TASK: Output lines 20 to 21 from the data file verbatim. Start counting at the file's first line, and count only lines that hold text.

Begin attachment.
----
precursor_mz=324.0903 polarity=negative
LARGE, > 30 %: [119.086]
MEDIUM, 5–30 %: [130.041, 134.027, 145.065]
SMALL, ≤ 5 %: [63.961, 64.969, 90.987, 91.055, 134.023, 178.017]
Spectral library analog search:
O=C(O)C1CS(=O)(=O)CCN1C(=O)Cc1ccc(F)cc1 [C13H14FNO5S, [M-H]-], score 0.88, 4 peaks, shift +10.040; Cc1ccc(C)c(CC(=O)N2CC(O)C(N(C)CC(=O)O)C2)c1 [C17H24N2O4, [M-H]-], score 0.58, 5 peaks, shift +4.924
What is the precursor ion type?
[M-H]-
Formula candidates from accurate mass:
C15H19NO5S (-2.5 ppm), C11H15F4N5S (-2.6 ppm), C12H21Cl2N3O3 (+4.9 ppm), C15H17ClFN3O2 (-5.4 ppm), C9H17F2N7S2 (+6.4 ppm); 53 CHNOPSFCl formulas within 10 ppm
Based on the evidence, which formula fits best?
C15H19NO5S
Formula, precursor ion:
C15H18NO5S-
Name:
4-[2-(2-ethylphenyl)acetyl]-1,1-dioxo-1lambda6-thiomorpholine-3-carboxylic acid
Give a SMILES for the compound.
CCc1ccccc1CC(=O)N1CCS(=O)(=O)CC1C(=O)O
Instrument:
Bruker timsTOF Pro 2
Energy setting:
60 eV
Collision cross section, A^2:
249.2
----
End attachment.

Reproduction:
Bruker timsTOF Pro 2
Energy setting: